AI concerns remain unaddressed in SAG-AFTRA labor talks

  • The Hollywood actor's strike has lasted over 100 days, and proposed resolutions still seem fraught
  • A lack of clarity on AI has held up talks, with actors seeking wider promises on the technology
  • The AMPTP director's union have issued what they call their "last, best and final" offer

In the midst of ongoing labor discussions, Hollywood’s Screen Actors Guild-American Federation of Television and Radio Artists (SAG-AFTRA) has expressed dissatisfaction with the latest proposal from the Alliance of Motion Picture and Television Producers (AMPTP), citing AI policies as a sticking point.

SAG-AFTRA actors are still hesitant to endorse the “final” labor agreement offer proposed by Hollywood studios. The union highlighted that there were “several essential items” that did not align with their expectations, particularly regarding the use of AI in the industry.

After convening on Sunday and Monday to assess the studios’ latest offer, SAG-AFTRA remains uncertain if AMPTP will re-enter negotiations or cease discussions entirely. 

The actors’ union has been striking since July 14, causing significant delays in film and television production. Their demands include not only better wages, working conditions, and benefits but also clear regulations concerning AI’s role in productions and greater transparency from streaming platforms to ensure fair residual payments.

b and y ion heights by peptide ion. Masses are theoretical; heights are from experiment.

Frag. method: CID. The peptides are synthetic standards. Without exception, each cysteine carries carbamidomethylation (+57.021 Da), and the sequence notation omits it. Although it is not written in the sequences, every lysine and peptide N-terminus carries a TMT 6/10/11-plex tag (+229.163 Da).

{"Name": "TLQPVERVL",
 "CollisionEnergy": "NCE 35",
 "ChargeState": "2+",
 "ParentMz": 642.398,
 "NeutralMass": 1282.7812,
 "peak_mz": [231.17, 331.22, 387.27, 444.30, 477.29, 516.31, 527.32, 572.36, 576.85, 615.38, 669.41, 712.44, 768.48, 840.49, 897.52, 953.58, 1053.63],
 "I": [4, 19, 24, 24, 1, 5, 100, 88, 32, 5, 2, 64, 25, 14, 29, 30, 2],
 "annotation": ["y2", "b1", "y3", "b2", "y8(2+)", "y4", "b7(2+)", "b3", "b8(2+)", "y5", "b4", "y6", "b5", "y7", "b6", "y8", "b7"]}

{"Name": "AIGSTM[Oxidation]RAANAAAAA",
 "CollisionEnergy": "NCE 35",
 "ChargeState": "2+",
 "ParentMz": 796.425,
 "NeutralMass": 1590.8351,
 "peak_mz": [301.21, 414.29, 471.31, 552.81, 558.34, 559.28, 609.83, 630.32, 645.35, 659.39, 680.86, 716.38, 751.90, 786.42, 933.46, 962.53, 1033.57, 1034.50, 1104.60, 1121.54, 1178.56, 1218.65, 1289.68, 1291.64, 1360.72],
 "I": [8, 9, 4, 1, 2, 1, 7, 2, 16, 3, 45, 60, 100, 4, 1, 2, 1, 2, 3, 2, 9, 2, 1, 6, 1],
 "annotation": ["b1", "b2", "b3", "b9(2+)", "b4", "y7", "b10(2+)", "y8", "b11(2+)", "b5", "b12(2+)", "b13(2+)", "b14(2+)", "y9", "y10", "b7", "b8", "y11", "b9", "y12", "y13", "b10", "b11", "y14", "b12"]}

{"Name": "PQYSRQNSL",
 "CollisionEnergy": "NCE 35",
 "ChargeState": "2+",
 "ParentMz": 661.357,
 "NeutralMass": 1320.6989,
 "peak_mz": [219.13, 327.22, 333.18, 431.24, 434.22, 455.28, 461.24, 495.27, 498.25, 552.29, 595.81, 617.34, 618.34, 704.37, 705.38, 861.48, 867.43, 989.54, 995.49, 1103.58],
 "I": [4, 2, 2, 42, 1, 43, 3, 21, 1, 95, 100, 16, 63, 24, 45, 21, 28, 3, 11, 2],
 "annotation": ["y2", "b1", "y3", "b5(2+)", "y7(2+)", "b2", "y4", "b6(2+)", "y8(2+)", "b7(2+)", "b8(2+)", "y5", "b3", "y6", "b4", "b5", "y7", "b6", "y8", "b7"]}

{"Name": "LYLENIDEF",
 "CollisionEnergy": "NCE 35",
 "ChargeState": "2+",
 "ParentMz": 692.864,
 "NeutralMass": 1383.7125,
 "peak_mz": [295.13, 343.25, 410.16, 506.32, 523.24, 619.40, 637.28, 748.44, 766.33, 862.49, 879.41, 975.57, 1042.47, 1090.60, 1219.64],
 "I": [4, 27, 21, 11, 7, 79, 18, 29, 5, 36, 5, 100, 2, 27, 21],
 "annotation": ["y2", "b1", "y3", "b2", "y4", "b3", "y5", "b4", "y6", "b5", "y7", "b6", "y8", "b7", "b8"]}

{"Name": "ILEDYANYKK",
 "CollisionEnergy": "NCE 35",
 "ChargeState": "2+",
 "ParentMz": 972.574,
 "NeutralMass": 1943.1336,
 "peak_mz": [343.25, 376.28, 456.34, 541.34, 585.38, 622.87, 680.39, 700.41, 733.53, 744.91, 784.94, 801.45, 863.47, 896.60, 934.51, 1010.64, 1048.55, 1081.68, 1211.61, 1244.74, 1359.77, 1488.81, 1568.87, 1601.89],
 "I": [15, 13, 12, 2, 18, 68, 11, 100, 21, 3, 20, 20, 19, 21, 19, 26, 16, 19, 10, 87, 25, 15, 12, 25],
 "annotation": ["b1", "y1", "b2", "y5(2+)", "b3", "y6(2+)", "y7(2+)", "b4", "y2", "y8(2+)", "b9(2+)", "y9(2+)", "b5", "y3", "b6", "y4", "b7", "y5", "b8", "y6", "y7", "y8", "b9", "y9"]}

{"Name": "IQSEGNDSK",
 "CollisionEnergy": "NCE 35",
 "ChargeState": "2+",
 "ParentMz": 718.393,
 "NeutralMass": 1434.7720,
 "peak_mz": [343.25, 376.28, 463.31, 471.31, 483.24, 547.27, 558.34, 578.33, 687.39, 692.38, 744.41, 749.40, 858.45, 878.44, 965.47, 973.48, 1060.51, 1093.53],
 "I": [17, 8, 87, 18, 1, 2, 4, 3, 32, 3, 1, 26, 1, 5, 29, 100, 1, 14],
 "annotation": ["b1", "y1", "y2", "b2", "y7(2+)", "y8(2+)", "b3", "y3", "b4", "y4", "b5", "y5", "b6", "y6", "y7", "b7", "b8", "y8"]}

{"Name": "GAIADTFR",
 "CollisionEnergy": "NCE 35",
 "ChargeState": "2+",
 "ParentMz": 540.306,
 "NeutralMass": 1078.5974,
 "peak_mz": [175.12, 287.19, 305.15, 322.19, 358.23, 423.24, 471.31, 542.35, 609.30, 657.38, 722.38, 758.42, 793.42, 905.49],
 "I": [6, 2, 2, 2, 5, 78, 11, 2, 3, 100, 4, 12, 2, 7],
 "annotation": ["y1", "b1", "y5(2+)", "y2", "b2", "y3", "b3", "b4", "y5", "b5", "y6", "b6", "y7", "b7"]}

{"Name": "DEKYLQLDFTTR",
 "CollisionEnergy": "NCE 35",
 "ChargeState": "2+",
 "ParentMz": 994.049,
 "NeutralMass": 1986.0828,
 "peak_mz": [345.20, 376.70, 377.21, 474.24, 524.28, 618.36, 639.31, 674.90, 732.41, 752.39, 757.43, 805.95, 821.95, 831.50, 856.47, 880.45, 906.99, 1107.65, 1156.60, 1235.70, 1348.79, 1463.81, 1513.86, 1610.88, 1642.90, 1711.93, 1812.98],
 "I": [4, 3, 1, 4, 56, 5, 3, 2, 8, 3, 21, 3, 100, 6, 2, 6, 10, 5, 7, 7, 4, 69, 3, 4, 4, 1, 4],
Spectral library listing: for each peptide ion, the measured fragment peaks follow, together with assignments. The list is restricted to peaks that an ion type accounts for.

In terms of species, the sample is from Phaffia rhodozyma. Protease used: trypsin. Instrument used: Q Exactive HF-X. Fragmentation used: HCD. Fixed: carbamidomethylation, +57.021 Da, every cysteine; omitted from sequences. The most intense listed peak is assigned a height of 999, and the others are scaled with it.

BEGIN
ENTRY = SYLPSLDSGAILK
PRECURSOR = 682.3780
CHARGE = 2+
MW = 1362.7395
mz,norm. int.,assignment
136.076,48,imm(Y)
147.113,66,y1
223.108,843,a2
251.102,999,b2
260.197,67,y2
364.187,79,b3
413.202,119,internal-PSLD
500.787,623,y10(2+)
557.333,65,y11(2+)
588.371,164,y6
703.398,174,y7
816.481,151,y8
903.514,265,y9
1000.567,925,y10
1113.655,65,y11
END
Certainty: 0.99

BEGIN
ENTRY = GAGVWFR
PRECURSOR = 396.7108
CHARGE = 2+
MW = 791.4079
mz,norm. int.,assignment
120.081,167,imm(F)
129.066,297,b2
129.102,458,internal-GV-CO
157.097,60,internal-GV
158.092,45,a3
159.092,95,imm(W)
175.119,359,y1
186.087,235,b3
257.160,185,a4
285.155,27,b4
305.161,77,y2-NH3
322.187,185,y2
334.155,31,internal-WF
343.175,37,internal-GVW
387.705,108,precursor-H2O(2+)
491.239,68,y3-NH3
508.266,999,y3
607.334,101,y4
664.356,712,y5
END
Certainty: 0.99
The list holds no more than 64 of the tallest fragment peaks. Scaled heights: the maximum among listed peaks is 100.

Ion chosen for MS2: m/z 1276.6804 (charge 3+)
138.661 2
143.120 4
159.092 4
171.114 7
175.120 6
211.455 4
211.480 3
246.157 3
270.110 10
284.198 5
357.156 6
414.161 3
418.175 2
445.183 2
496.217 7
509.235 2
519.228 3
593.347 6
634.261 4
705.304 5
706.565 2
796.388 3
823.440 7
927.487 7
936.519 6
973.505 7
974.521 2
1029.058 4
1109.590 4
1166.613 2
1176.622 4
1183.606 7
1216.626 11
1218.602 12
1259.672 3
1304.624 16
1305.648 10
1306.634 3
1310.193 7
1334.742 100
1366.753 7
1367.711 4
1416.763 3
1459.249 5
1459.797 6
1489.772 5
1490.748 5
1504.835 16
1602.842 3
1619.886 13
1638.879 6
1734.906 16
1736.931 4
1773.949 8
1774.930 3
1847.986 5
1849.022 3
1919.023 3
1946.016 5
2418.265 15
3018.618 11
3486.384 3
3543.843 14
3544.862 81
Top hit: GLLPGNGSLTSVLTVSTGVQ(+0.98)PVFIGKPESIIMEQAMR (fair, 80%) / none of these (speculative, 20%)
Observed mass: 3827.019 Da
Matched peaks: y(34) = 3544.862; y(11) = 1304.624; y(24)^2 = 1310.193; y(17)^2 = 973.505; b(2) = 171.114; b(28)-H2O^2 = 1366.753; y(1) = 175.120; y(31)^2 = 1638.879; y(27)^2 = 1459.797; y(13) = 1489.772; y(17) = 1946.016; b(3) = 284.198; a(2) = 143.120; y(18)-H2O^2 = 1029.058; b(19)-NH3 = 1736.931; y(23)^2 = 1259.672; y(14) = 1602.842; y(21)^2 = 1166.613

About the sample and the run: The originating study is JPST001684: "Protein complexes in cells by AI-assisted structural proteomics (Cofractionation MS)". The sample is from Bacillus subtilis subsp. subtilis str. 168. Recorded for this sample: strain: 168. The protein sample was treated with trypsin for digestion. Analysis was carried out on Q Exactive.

The strike, now spanning 116 days, has halted numerous projects across the Hollywood film industry and beyond.

In a move to resolve the strike, Hollywood studios have termed their newest proposal as their “last, best and final” offer, which includes a notable increase in residual bonuses for hit streaming shows and heightened protections against AI threats.

However, these propositions have yet to satisfy SAG-AFTRA’s demands for a share of streaming revenues and stringent protection against the replication of actors’ images and voices through AI technology.

Recent high-level Zoom meetings involving industry leaders, including Bob Iger of Disney and Ted Sarandos of Netflix, have tried to bridge the gap. Sarandos reportedly stated, “We didn’t just come toward you, we came all the way to you.”

SAG-AFTRA, anticipating a response to the studios’ offer, has informed its members to stay wary of rumors, emphasizing that any official updates will come directly from the union.

As this labor dispute unfolds, with both increased pay and the emerging challenges of AI technology at the forefront, the industry watches to see if further negotiations will yield a resolution or if the stalemate will continue to disrupt Hollywood’s production landscape.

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